Lots of constant features have a new, clearer defintion for us. She calls to our attention the very few buildings needed to characterize every single western town we've ever seen on the screen: the hotel, the livery stable, saloon, sherrif's office, church, barber shop, general store --- AND THAT'S THE LOT! These are the only town buildings identified in 95% of westerns. The remainder of the buildings remain on view but expendable. And she lists the unexamined assumptions basic to our enjoyment of westerns, i.e., that somehow we've come to assume it's normal for men to gun each other down in the dusty streets of desert towns, with excited townspeople holding their breath and eager to run out and jabber about it all in a great surge of relief and approval.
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3 of 3 people found the following review helpful By toronto on August 25, 2011
Format: Paperback
This is a great book, great criticism, beautifully written (charged with the same energy as her favourite writers). I read it non-stop. I would give it 6 stars if I could (one to go on her chest where the deputy sheriff's badge would go.).

I confess I don't completely agree with aspects of the gender argument (that the western is essentially an anti-Victorian female activist genre), but I don't care. It is the best book about the West I have read since Ariel Dorfman's great essay on The Lone Ranger.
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15 of 21 people found the following review helpful By K. Kehler on March 30, 2004
Format: Paperback
Tompkins made her name as a professional literary critic, principally (but not only) for her book on Reader-response criticism, which somewhat counter-intuitively holds that texts' meanings are dependent on readers' values and assumptions, etc. I mention this because she brings her assumptions to bear on a genre (Westerns) that she fundamentally doesn't understand ... or want to understand. Tompkins' book will tell you plenty about what sophisticated literary theorists will do with texts (how to situate them in cultural traditions and how to discuss the relationship between cultural artifacts), but for a truly enlightening discussion of Westerns, you should turn to Peter A. French's magnificent treatment: Cowboy Metaphysics, Ethics and Death in Westerns. French's book has all the merits that Tompkins book should (also) have had. It is lucid, argumentative, illuminating and thoughfully respectful of the details of the Westerns he discusses.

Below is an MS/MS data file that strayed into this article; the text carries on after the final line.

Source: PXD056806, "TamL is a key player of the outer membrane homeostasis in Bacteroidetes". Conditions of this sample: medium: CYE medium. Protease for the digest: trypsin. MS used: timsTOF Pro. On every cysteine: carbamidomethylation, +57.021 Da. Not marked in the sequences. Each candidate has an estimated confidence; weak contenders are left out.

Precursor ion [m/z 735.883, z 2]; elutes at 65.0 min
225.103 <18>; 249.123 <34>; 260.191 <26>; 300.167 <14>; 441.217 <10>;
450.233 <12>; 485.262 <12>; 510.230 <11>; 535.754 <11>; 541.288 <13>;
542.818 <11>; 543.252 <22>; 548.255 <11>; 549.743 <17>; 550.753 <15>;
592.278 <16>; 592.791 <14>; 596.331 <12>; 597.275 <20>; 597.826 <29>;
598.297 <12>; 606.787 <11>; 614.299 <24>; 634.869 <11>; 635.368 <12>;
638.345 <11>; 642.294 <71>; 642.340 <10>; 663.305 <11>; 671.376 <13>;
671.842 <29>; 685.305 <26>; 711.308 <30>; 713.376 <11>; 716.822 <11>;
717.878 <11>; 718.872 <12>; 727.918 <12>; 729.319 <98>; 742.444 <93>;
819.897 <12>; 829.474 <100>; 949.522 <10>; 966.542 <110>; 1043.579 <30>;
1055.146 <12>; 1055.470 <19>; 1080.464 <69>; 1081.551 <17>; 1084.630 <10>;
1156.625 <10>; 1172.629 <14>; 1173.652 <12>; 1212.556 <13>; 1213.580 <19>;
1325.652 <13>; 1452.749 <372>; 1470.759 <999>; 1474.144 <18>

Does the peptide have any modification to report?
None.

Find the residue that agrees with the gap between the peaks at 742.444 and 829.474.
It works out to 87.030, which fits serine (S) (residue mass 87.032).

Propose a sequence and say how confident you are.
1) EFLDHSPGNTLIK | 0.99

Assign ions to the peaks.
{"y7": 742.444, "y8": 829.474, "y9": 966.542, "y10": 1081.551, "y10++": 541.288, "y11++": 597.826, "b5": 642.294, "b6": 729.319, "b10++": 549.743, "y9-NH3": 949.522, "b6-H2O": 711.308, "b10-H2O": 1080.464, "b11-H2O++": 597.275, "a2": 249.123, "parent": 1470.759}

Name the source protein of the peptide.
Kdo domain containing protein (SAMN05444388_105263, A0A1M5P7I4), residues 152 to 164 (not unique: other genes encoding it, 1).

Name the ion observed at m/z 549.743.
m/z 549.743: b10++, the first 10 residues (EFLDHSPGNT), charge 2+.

For a fascinating read turn to French instead. Where else can you get a discussion of Westerns that illuminates this genre by way of Aristotle, Nietzsche, Homer, Melville, Kant and Aeschylus?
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Format: Paperback
I picked this book up some time ago,July 7,2006 and it sort of got lost amongst my many Westerns.I really didn't know what to expect to find in the book,so I read all the Reviews and was still wondering how I'd like it.
I am a avid reader of Westerns,as well as Old West Movies,Art,and culture.Being a Canadian,and having lived in the US for several years,I am well aware of the great difference in the development of the West in Canada and the U.S. Simply put,in Canada the British Government ,with its Army and Mounted Police controlled our West,and it was developed in a much more orderly manner.Naturally,this orderly development resulted in a much less interesting history.One must remember,Canada was simply a collection of British colonies until it became the country of Canada in 1867,and this was without any form of revolution.Law and Order was entrenched in its development.In the US, development took place under the principles of Life,Liberty,and The Pursuit of Happiness.In Canada the development principles were Peace,Order and Good Government. By the way,these princilpes still apply today.
I really enjoyed reading this book and found that the author pretty well describes Westerns much as I see them.
Being a male, and since males and females often see things in different ways;I can understand why she feels the way she does.I also feel that were a male,with the same academic background would have viewed things differently.I'd be interested in reading such a book written by a male.
The only thing that I felt that was somewhat understated in the book was the huge changes that have taken place in Westerns since the 60's and particularly TV and Movies.When Westerns from the 40's to the 60o's ,and the days of Roy Rogers,Gene Autry,Lone Ranger,Wyatt Earp, High Noon,etc.